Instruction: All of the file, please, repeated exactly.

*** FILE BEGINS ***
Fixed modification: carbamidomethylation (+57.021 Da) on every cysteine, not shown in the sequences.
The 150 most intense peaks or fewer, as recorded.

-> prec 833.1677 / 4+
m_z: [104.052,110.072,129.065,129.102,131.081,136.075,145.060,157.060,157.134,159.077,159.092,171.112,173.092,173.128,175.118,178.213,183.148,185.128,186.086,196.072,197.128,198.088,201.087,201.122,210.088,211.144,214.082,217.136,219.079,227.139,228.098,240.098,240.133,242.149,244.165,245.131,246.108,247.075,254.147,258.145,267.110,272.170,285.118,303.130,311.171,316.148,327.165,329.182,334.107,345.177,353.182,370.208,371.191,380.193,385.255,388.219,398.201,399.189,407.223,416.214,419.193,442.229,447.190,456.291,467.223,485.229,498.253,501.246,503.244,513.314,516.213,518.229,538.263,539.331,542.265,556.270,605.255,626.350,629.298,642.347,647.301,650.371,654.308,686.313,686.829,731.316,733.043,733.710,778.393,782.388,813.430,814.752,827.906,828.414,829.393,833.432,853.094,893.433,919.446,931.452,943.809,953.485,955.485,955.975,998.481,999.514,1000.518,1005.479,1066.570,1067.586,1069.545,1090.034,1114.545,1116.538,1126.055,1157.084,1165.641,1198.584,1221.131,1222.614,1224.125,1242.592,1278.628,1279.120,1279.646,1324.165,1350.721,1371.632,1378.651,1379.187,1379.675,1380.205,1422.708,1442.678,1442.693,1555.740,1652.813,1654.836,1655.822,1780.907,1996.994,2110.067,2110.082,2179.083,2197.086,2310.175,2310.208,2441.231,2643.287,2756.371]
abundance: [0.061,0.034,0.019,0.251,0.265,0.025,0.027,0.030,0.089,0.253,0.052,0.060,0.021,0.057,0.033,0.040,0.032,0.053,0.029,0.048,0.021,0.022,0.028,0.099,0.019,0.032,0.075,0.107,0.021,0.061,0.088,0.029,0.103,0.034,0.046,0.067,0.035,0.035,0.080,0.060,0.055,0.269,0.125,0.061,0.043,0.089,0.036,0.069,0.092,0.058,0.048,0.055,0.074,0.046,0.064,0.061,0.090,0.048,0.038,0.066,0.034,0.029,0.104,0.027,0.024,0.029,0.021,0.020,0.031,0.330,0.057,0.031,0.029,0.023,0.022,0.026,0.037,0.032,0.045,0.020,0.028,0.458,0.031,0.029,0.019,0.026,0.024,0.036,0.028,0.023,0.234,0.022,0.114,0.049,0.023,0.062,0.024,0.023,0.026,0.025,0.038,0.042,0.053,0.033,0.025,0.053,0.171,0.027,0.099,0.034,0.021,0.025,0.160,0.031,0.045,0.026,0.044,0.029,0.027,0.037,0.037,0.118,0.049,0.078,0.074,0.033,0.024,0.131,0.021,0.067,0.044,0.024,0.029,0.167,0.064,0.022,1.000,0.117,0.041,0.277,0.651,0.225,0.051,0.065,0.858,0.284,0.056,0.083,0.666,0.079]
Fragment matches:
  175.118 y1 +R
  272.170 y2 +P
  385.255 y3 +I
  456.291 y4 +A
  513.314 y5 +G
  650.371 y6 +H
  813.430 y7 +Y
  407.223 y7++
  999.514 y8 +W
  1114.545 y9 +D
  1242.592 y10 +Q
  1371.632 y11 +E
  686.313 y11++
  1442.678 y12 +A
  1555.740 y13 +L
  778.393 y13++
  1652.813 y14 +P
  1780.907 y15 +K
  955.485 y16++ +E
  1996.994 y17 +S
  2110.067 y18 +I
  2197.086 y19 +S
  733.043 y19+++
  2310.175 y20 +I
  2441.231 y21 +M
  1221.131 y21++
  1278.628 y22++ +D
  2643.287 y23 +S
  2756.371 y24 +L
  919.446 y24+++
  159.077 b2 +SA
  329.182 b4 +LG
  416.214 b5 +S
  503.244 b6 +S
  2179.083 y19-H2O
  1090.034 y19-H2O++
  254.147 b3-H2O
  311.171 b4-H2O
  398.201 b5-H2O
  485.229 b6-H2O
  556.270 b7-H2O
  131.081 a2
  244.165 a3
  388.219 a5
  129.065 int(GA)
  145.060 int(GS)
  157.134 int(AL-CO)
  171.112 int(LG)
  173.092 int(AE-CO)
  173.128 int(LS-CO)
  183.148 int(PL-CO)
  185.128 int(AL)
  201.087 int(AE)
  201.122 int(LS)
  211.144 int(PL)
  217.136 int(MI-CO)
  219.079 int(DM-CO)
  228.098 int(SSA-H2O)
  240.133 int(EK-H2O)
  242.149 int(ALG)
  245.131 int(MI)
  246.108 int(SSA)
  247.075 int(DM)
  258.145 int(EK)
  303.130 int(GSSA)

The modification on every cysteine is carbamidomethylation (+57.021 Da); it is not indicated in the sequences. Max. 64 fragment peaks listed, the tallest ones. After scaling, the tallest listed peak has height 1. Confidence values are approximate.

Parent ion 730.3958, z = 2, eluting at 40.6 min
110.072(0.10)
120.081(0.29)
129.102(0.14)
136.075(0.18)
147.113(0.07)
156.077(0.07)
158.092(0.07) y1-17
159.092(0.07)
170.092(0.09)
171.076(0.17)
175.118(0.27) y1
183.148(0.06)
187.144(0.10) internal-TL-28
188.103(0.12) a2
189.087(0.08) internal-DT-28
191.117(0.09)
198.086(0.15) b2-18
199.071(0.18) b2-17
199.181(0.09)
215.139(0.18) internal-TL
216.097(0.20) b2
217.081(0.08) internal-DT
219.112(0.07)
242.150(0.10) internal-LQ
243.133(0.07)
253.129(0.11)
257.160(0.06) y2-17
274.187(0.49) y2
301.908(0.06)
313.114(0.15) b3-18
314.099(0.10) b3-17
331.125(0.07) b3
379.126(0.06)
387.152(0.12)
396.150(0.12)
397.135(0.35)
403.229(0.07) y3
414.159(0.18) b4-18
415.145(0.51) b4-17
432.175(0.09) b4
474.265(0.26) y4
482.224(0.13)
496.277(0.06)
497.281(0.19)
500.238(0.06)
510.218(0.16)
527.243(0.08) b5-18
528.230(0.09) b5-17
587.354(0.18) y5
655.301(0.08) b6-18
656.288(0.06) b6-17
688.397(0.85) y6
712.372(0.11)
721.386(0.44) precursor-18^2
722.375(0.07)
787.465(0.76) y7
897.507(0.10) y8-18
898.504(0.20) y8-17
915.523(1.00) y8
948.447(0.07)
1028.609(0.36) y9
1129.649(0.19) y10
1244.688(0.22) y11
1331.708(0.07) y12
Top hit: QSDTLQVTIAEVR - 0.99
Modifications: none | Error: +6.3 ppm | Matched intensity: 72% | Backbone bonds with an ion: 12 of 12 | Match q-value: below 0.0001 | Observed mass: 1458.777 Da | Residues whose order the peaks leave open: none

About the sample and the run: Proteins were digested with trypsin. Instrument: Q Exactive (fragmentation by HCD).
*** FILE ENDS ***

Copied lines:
Fixed modification: carbamidomethylation (+57.021 Da) on every cysteine, not shown in the sequences.
The 150 most intense peaks or fewer, as recorded.

-> prec 833.1677 / 4+
m_z: [104.052,110.072,129.065,129.102,131.081,136.075,145.060,157.060,157.134,159.077,159.092,171.112,173.092,173.128,175.118,178.213,183.148,185.128,186.086,196.072,197.128,198.088,201.087,201.122,210.088,211.144,214.082,217.136,219.079,227.139,228.098,240.098,240.133,242.149,244.165,245.131,246.108,247.075,254.147,258.145,267.110,272.170,285.118,303.130,311.171,316.148,327.165,329.182,334.107,345.177,353.182,370.208,371.191,380.193,385.255,388.219,398.201,399.189,407.223,416.214,419.193,442.229,447.190,456.291,467.223,485.229,498.253,501.246,503.244,513.314,516.213,518.229,538.263,539.331,542.265,556.270,605.255,626.350,629.298,642.347,647.301,650.371,654.308,686.313,686.829,731.316,733.043,733.710,778.393,782.388,813.430,814.752,827.906,828.414,829.393,833.432,853.094,893.433,919.446,931.452,943.809,953.485,955.485,955.975,998.481,999.514,1000.518,1005.479,1066.570,1067.586,1069.545,1090.034,1114.545,1116.538,1126.055,1157.084,1165.641,1198.584,1221.131,1222.614,1224.125,1242.592,1278.628,1279.120,1279.646,1324.165,1350.721,1371.632,1378.651,1379.187,1379.675,1380.205,1422.708,1442.678,1442.693,1555.740,1652.813,1654.836,1655.822,1780.907,1996.994,2110.067,2110.082,2179.083,2197.086,2310.175,2310.208,2441.231,2643.287,2756.371]
abundance: [0.061,0.034,0.019,0.251,0.265,0.025,0.027,0.030,0.089,0.253,0.052,0.060,0.021,0.057,0.033,0.040,0.032,0.053,0.029,0.048,0.021,0.022,0.028,0.099,0.019,0.032,0.075,0.107,0.021,0.061,0.088,0.029,0.103,0.034,0.046,0.067,0.035,0.035,0.080,0.060,0.055,0.269,0.125,0.061,0.043,0.089,0.036,0.069,0.092,0.058,0.048,0.055,0.074,0.046,0.064,0.061,0.090,0.048,0.038,0.066,0.034,0.029,0.104,0.027,0.024,0.029,0.021,0.020,0.031,0.330,0.057,0.031,0.029,0.023,0.022,0.026,0.037,0.032,0.045,0.020,0.028,0.458,0.031,0.029,0.019,0.026,0.024,0.036,0.028,0.023,0.234,0.022,0.114,0.049,0.023,0.062,0.024,0.023,0.026,0.025,0.038,0.042,0.053,0.033,0.025,0.053,0.171,0.027,0.099,0.034,0.021,0.025,0.160,0.031,0.045,0.026,0.044,0.029,0.027,0.037,0.037,0.118,0.049,0.078,0.074,0.033,0.024,0.131,0.021,0.067,0.044,0.024,0.029,0.167,0.064,0.022,1.000,0.117,0.041,0.277,0.651,0.225,0.051,0.065,0.858,0.284,0.056,0.083,0.666,0.079]
Fragment matches:
  175.118 y1 +R
  272.170 y2 +P
  385.255 y3 +I
  456.291 y4 +A
  513.314 y5 +G
  650.371 y6 +H
  813.430 y7 +Y
  407.223 y7++
  999.514 y8 +W
  1114.545 y9 +D
  1242.592 y10 +Q
  1371.632 y11 +E
  686.313 y11++
  1442.678 y12 +A
  1555.740 y13 +L
  778.393 y13++
  1652.813 y14 +P
  1780.907 y15 +K
  955.485 y16++ +E
  1996.994 y17 +S
  2110.067 y18 +I
  2197.086 y19 +S
  733.043 y19+++
  2310.175 y20 +I
  2441.231 y21 +M
  1221.131 y21++
  1278.628 y22++ +D
  2643.287 y23 +S
  2756.371 y24 +L
  919.446 y24+++
  159.077 b2 +SA
  329.182 b4 +LG
  416.214 b5 +S
  503.244 b6 +S
  2179.083 y19-H2O
  1090.034 y19-H2O++
  254.147 b3-H2O
  311.171 b4-H2O
  398.201 b5-H2O
  485.229 b6-H2O
  556.270 b7-H2O
  131.081 a2
  244.165 a3
  388.219 a5
  129.065 int(GA)
  145.060 int(GS)
  157.134 int(AL-CO)
  171.112 int(LG)
  173.092 int(AE-CO)
  173.128 int(LS-CO)
  183.148 int(PL-CO)
  185.128 int(AL)
  201.087 int(AE)
  201.122 int(LS)
  211.144 int(PL)
  217.136 int(MI-CO)
  219.079 int(DM-CO)
  228.098 int(SSA-H2O)
  240.133 int(EK-H2O)
  242.149 int(ALG)
  245.131 int(MI)
  246.108 int(SSA)
  247.075 int(DM)
  258.145 int(EK)
  303.130 int(GSSA)

The modification on every cysteine is carbamidomethylation (+57.021 Da); it is not indicated in the sequences. Max. 64 fragment peaks listed, the tallest ones. After scaling, the tallest listed peak has height 1. Confidence values are approximate.

Parent ion 730.3958, z = 2, eluting at 40.6 min
110.072(0.10)
120.081(0.29)
129.102(0.14)
136.075(0.18)
147.113(0.07)
156.077(0.07)
158.092(0.07) y1-17
159.092(0.07)
170.092(0.09)
171.076(0.17)
175.118(0.27) y1
183.148(0.06)
187.144(0.10) internal-TL-28
188.103(0.12) a2
189.087(0.08) internal-DT-28
191.117(0.09)
198.086(0.15) b2-18
199.071(0.18) b2-17
199.181(0.09)
215.139(0.18) internal-TL
216.097(0.20) b2
217.081(0.08) internal-DT
219.112(0.07)
242.150(0.10) internal-LQ
243.133(0.07)
253.129(0.11)
257.160(0.06) y2-17
274.187(0.49) y2
301.908(0.06)
313.114(0.15) b3-18
314.099(0.10) b3-17
331.125(0.07) b3
379.126(0.06)
387.152(0.12)
396.150(0.12)
397.135(0.35)
403.229(0.07) y3
414.159(0.18) b4-18
415.145(0.51) b4-17
432.175(0.09) b4
474.265(0.26) y4
482.224(0.13)
496.277(0.06)
497.281(0.19)
500.238(0.06)
510.218(0.16)
527.243(0.08) b5-18
528.230(0.09) b5-17
587.354(0.18) y5
655.301(0.08) b6-18
656.288(0.06) b6-17
688.397(0.85) y6
712.372(0.11)
721.386(0.44) precursor-18^2
722.375(0.07)
787.465(0.76) y7
897.507(0.10) y8-18
898.504(0.20) y8-17
915.523(1.00) y8
948.447(0.07)
1028.609(0.36) y9
1129.649(0.19) y10
1244.688(0.22) y11
1331.708(0.07) y12
Top hit: QSDTLQVTIAEVR - 0.99
Modifications: none | Error: +6.3 ppm | Matched intensity: 72% | Backbone bonds with an ion: 12 of 12 | Match q-value: below 0.0001 | Observed mass: 1458.777 Da | Residues whose order the peaks leave open: none

About the sample and the run: Proteins were digested with trypsin. Instrument: Q Exactive (fragmentation by HCD).